Unlike many humans who tend to sneeze frequently due to allergies, colds, sinus problems, or just an annoying itchy nose, dogs don’t typically sneeze very often or for the same reasons.
For example, if your canine companion has an upper respiratory disorder, he’s more likely to cough than sneeze, and allergies in dogs are often expressed through the skin. Allergic dogs often have unbearably itchy paws, ears, or skin, and the itch-scratch cycle can result in hot spots or other inflammatory conditions or infections.
Now, this is not to say dogs never sneeze due to allergies or an upper respiratory condition. However, there are other more common causes that should be investigated as well if a dog is sneezing a lot.
Common Causes of Sneezing in Dogs
A sneeze, medically speaking, means “To expel air forcibly from the mouth and nose in an explosive, spasmodic involuntary action resulting chiefly from irritation of the nasal mucous membrane.”1
Some of the reasons your dog might sneeze include:
• Foreign bodies
A “foreign body” in your dog’s nose means there’s something in there that shouldn’t be. For example, if your furry family member likes to dig in the dirt or obsessively sniffs the ground, chances are she’ll wind up with some soil, grass or the occasional bug up her nose.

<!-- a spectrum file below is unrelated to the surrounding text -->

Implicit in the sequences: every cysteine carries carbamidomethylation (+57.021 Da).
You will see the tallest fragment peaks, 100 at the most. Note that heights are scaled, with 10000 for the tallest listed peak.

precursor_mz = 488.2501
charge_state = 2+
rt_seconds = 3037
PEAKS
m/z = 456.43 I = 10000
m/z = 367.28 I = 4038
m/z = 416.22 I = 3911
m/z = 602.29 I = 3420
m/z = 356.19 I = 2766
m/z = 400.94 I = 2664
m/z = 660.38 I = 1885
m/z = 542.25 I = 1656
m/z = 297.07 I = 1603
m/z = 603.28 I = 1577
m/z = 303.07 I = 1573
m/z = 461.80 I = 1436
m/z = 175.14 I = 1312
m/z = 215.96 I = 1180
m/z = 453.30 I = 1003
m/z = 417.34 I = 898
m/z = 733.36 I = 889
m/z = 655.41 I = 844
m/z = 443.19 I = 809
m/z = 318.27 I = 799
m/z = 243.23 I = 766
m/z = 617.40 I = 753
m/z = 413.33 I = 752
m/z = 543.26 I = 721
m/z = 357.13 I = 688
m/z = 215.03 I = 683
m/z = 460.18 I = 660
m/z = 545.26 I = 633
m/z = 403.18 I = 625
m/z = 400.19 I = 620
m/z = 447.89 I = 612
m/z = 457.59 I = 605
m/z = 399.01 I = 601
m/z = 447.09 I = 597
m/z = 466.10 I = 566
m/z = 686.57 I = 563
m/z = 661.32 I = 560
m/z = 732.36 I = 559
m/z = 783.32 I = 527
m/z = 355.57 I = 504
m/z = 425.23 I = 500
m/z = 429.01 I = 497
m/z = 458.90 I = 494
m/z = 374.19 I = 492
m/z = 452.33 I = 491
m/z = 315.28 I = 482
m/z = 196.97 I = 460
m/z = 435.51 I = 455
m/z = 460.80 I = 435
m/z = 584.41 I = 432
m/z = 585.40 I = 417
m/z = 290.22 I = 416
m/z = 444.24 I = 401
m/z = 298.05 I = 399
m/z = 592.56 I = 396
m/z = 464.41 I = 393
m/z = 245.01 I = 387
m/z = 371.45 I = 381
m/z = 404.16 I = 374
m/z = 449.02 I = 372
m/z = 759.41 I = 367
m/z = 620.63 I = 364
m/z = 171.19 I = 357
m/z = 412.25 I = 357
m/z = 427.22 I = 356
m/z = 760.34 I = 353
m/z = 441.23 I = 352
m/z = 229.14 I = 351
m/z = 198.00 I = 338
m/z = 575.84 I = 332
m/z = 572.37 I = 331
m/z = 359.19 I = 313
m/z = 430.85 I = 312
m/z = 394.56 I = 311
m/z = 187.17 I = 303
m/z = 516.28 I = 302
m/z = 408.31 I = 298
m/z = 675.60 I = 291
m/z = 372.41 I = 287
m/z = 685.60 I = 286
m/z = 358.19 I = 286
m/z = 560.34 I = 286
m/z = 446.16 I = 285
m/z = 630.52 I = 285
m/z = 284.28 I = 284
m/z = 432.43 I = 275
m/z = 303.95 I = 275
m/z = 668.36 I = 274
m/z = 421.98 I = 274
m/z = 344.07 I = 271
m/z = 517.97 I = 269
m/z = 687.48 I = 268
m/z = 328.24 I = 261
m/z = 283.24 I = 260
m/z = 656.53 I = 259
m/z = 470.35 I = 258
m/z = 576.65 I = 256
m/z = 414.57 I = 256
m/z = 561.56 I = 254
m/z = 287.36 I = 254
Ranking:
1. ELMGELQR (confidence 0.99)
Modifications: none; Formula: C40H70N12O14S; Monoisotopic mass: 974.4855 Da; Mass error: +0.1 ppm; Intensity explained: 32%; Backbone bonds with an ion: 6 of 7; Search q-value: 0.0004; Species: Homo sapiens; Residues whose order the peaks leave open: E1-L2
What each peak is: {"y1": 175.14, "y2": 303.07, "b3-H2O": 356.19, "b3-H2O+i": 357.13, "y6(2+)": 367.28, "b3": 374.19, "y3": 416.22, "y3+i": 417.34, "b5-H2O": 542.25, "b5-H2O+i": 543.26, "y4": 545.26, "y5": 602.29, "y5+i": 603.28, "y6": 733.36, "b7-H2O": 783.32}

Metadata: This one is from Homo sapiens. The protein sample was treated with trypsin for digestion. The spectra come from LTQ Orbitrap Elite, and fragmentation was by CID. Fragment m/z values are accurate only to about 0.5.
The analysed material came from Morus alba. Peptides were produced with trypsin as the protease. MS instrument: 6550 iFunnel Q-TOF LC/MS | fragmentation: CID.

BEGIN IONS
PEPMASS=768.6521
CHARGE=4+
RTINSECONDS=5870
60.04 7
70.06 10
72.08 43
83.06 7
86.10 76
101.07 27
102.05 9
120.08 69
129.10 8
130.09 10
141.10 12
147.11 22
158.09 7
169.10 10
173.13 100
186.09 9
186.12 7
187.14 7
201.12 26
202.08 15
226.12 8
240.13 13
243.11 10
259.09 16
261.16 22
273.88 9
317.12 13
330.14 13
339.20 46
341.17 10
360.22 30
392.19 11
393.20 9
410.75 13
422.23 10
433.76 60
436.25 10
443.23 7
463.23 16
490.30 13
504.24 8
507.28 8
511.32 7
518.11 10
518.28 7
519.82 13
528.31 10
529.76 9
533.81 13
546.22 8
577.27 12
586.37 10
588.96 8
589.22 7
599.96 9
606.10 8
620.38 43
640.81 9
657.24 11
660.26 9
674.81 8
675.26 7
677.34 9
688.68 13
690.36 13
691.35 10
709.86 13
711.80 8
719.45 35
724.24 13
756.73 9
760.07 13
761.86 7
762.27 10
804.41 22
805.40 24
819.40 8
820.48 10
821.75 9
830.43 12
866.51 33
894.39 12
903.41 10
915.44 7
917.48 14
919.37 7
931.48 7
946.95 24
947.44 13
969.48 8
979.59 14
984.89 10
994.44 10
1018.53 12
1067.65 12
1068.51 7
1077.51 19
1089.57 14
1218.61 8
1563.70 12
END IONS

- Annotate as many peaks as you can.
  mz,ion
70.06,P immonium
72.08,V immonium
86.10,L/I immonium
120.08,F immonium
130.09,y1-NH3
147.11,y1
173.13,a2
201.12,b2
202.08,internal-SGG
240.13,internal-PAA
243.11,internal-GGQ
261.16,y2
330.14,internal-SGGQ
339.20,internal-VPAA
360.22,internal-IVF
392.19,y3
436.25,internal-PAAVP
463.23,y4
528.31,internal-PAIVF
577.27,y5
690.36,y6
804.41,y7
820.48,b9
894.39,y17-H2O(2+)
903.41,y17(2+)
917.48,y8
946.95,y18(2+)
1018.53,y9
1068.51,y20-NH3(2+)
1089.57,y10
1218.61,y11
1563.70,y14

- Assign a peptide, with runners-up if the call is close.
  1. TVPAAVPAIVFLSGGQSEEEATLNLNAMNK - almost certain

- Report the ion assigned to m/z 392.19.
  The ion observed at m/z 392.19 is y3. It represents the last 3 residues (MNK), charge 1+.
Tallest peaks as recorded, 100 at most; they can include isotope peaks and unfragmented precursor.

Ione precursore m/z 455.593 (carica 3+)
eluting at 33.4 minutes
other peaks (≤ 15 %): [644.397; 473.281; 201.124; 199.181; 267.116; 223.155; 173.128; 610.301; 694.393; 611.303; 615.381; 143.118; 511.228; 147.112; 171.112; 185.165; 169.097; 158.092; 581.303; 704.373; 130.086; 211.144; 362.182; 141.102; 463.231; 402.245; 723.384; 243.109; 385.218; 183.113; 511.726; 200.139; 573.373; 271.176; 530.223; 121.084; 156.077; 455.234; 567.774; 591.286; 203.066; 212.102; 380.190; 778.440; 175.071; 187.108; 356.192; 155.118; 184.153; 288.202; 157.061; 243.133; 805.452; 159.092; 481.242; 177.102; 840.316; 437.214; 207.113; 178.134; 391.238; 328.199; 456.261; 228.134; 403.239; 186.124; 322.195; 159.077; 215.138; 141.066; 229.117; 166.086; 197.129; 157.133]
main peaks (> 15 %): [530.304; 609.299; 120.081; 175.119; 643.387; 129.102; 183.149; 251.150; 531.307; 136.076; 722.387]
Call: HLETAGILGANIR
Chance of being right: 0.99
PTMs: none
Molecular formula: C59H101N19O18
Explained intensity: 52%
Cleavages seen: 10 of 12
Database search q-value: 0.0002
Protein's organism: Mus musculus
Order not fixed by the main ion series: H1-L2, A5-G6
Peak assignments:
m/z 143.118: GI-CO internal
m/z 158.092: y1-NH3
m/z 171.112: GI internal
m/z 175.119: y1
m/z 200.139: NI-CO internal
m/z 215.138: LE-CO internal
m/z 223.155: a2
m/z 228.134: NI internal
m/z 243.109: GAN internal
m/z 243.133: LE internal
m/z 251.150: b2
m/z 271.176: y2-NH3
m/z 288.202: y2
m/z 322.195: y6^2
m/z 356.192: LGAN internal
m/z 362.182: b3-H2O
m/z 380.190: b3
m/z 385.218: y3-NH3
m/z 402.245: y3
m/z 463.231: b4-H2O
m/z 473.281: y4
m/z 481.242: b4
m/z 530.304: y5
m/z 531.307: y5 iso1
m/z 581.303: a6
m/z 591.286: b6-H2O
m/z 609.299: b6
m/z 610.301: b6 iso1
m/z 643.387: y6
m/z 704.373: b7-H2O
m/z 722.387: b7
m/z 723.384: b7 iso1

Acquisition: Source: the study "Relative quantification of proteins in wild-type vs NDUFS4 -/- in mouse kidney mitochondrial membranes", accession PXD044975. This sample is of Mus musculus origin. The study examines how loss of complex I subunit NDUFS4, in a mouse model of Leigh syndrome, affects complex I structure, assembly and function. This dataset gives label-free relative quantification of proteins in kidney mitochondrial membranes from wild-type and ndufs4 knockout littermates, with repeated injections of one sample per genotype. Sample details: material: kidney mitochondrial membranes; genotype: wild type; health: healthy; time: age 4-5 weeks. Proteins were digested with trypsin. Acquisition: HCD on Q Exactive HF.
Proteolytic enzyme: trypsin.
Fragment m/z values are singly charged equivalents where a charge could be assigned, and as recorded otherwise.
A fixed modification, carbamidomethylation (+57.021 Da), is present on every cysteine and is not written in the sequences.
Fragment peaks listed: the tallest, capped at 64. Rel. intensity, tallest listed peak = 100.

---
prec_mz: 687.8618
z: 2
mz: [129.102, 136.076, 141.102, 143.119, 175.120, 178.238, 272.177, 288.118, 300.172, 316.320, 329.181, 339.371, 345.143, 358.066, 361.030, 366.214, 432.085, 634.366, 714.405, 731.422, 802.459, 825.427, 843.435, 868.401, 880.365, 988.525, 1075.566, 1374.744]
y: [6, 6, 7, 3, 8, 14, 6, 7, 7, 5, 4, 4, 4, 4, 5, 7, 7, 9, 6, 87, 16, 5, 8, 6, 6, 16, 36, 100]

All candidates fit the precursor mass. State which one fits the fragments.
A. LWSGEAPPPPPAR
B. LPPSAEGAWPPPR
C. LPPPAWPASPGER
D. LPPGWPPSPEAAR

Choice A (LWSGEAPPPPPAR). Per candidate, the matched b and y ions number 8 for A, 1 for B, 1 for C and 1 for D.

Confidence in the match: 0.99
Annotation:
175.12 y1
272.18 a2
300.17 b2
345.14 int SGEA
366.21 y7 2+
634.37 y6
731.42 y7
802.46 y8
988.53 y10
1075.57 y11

This will cause her to sneeze to expel the foreign material. Hunting and sporting dogs who spend a lot of time outdoors running at full speed through natural settings can also wind up with odd things (e.g., twigs or sticks) up their nose.
Sneezing will ensue as the dog’s body tries to expel the foreign invader. Sometimes, however, medical intervention is required. Suffice it to say, the list of weird stuff veterinarians have removed from doggy noses is a long one!
Signs of the presence of a foreign object in your dog’s nose include sneezing, pawing at the nose, and nosebleeds. You might also notice your pet’s breathing is noisier than normal, and there might be a visible bulge or lump on one side of the face or nose.
Foxtails are treacherous little plant awns that are ubiquitous in California, reported in almost every state west of the Mississippi, and have recently spread to the east coast as well.
In late spring and early summer, foxtail plant heads turn brown and dry, and scatter across the landscape. The tiny spikes on the plant heads allow them to burrow into soil, and wildlife also helps spread them around.